Perception and Luxury

I recently read blog entry by a couple that had very contrasting experiences in hotels in Thailand and in Japan. Whereas most people might of thought that Japanese hotels would be preferrable to Thai ones it turned out to not be the case. The couple in question valued the location amenities and attractions a lot more than those of the hotel. The toilet might have flushed but there was nothing to do in Japan. In contrast the stay in Bangkok was fun. The hotel was in a hip style and the fun of the city was easily accessible.

I suspect many people prefer hotel rooms more than the place where they are set. The psychology of a hotel room is alluring. A space you can use without cleaning. TV in bed. Clean towels. Room service. It’s a bit like being royalty. If you read hotel reviews you notice how many times there are complaints about the bath being dirty, the air con not working properly; only 2 channels on the TV and so on. The holiday experience is ruined if the hotel or staff are not up to scratch.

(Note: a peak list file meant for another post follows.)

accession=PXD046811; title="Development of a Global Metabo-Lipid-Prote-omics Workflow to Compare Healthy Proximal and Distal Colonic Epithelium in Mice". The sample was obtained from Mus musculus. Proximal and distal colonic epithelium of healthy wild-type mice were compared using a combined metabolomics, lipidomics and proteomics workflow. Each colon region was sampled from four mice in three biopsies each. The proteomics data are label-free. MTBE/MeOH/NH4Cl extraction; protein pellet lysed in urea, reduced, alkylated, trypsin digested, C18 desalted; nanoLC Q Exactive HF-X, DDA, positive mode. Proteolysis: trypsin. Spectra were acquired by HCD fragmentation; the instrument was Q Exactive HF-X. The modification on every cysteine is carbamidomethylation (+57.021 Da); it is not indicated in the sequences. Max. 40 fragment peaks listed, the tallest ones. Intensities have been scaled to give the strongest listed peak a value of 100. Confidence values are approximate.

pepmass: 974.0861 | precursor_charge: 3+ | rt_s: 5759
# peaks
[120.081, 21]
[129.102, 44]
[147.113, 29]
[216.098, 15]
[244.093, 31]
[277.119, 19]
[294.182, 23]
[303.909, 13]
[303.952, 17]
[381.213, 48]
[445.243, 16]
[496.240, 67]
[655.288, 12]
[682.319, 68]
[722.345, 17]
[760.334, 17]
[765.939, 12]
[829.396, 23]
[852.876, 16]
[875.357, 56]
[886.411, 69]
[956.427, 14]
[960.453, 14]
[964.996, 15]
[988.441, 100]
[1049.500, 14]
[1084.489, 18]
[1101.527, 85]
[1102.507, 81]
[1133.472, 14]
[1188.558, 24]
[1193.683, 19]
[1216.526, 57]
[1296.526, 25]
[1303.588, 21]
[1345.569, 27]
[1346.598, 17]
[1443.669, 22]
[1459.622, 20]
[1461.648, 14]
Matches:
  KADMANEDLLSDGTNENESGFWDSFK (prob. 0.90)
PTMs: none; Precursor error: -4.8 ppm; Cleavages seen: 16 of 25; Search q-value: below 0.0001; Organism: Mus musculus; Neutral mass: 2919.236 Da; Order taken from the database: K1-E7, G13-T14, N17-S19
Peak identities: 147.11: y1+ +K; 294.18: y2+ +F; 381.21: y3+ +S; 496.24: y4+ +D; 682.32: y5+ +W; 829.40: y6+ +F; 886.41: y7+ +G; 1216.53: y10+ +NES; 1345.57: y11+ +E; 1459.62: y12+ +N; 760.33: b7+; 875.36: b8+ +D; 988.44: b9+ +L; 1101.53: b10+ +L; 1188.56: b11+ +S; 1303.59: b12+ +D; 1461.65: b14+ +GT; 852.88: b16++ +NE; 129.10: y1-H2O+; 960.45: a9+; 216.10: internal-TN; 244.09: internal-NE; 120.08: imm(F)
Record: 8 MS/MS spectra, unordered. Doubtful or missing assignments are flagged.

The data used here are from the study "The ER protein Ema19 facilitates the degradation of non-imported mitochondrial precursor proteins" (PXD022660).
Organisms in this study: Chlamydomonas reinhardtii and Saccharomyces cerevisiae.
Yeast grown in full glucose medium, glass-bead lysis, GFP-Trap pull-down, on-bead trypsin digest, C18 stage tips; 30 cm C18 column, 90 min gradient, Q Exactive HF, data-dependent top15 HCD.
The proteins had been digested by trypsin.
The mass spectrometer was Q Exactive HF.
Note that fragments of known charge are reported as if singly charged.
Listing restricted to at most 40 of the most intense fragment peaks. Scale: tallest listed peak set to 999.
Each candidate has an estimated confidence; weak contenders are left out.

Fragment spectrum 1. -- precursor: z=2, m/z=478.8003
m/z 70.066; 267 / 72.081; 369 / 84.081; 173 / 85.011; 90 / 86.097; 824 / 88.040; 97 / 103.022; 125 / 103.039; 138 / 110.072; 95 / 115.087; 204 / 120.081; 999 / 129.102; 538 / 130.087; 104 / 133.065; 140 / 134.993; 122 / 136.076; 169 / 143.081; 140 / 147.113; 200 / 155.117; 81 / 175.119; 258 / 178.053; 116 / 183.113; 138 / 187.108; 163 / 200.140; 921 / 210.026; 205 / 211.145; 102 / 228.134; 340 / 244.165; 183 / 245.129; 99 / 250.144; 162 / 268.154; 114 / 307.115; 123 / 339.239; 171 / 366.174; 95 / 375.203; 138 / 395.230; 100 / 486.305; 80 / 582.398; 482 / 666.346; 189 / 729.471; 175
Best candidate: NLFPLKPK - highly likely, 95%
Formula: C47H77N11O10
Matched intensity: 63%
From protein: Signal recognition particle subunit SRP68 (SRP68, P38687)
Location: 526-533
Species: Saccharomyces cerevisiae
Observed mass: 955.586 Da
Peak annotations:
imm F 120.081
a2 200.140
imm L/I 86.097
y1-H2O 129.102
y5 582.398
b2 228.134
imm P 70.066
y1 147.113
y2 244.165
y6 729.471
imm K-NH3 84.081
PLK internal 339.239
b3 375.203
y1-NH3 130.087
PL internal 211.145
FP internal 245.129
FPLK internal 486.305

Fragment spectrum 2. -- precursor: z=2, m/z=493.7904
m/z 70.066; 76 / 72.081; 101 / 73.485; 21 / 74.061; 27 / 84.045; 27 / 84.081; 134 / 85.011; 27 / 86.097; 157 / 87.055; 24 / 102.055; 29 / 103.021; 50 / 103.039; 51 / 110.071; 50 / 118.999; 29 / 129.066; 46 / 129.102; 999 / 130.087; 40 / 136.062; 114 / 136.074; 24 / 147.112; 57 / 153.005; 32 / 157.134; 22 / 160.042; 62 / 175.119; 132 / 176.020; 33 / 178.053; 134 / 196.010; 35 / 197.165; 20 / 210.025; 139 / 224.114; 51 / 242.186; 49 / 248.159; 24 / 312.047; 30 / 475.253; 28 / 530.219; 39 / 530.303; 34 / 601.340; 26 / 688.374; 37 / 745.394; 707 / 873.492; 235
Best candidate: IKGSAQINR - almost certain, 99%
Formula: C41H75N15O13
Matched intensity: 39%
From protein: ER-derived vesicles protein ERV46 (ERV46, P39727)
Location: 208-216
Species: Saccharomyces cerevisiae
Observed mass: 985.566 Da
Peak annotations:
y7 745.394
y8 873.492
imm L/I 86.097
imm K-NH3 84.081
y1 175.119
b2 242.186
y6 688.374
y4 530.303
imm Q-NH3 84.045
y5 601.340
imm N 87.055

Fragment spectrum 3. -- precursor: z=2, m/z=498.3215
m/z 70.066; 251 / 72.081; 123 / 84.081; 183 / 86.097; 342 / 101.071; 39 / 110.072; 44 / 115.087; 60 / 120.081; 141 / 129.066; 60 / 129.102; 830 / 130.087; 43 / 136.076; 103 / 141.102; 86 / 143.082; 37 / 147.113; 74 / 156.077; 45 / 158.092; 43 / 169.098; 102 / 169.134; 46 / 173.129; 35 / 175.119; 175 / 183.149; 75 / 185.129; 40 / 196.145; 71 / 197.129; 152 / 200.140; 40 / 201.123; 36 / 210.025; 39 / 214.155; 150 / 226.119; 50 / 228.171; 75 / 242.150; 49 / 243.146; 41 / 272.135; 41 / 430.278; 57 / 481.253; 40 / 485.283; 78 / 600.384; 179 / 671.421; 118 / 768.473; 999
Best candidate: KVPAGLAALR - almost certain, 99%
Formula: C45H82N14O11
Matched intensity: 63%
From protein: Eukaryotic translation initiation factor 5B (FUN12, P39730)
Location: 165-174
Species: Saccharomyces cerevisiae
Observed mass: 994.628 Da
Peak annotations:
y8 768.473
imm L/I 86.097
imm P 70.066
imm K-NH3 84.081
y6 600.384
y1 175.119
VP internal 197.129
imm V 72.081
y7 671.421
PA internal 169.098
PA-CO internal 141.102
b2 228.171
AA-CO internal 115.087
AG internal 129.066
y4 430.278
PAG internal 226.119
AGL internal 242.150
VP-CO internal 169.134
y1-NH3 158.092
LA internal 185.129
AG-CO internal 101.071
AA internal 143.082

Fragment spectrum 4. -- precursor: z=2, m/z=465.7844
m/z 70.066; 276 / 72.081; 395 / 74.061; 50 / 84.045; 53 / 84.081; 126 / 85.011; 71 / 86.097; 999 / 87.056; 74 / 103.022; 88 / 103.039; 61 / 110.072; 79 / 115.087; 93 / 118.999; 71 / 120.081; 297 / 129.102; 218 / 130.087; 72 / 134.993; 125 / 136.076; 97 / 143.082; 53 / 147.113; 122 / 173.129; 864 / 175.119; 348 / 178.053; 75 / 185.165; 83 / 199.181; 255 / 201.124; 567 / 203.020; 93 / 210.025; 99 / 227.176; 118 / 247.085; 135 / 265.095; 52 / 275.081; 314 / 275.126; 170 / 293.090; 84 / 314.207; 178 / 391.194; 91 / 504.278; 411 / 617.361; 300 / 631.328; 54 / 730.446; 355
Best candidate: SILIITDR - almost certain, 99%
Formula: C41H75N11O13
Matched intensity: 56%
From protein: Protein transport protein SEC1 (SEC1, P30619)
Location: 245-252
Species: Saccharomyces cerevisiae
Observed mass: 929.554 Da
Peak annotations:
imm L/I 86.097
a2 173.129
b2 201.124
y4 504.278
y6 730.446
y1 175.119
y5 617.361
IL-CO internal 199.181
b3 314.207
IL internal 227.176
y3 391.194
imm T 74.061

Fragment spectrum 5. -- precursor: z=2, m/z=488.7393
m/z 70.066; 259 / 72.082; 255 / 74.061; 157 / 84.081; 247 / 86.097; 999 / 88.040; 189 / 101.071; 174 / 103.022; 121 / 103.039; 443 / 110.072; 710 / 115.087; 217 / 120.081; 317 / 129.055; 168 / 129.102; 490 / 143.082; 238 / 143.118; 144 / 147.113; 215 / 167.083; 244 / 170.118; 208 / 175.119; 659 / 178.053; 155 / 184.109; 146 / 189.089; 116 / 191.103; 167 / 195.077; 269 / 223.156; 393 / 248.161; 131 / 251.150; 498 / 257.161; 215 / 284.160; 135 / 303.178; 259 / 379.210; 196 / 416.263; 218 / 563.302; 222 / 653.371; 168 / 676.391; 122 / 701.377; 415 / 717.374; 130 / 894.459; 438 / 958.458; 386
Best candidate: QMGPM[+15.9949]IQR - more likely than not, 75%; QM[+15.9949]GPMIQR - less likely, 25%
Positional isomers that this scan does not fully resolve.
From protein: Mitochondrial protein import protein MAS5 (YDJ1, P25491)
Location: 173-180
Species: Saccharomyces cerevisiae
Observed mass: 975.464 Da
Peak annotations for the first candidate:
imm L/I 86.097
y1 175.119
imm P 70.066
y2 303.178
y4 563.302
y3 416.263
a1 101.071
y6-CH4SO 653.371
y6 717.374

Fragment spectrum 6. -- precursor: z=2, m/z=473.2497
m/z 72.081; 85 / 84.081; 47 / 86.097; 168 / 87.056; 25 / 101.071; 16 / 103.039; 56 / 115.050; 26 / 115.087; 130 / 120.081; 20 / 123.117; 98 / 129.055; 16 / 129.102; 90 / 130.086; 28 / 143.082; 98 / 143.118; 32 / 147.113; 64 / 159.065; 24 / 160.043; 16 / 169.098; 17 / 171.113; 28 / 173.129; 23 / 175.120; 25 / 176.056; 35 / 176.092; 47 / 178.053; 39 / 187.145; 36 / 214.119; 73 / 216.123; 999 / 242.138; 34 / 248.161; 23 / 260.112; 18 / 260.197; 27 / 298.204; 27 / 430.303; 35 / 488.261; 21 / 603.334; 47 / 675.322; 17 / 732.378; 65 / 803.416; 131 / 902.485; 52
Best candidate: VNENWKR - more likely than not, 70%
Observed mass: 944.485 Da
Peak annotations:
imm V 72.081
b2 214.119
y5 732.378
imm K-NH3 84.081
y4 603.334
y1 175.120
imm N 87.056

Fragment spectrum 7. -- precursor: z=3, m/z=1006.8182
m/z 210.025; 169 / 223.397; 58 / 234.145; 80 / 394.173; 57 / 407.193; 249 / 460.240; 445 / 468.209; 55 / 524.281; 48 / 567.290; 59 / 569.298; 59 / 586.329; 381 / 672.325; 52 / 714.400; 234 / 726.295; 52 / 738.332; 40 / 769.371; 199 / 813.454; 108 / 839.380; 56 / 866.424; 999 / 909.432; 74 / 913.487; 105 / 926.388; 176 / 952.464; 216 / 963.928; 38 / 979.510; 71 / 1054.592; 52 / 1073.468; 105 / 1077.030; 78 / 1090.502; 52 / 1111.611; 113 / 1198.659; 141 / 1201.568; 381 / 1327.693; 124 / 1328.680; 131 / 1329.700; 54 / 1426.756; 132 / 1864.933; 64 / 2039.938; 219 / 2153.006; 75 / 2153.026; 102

It is bringing the expectations from back home on holiday that is causing the frustration. If you need to live a ’first world life’ all the time then don’t go to Thailand or India or Kenya or Argentina. You will pay lots and they will often try hard but the time will come when the comfort will slip and inconvenience, dirt or creepy crawlies will creep into the experience.

Other travellers go too much the other way and are prepared to accept nearly any hardship to save money. To such an extent that it is hard for a local economy to survive purely on tourism. That may be no bad thing, but frugality can be over-done and can sometimes be perceived as rude.

We need to examine our psychology, our patterns on holiday. This examination will do untold good when it comes to responsible tourism, eco tourism and carbon emissions.


Sources: IP Cloaker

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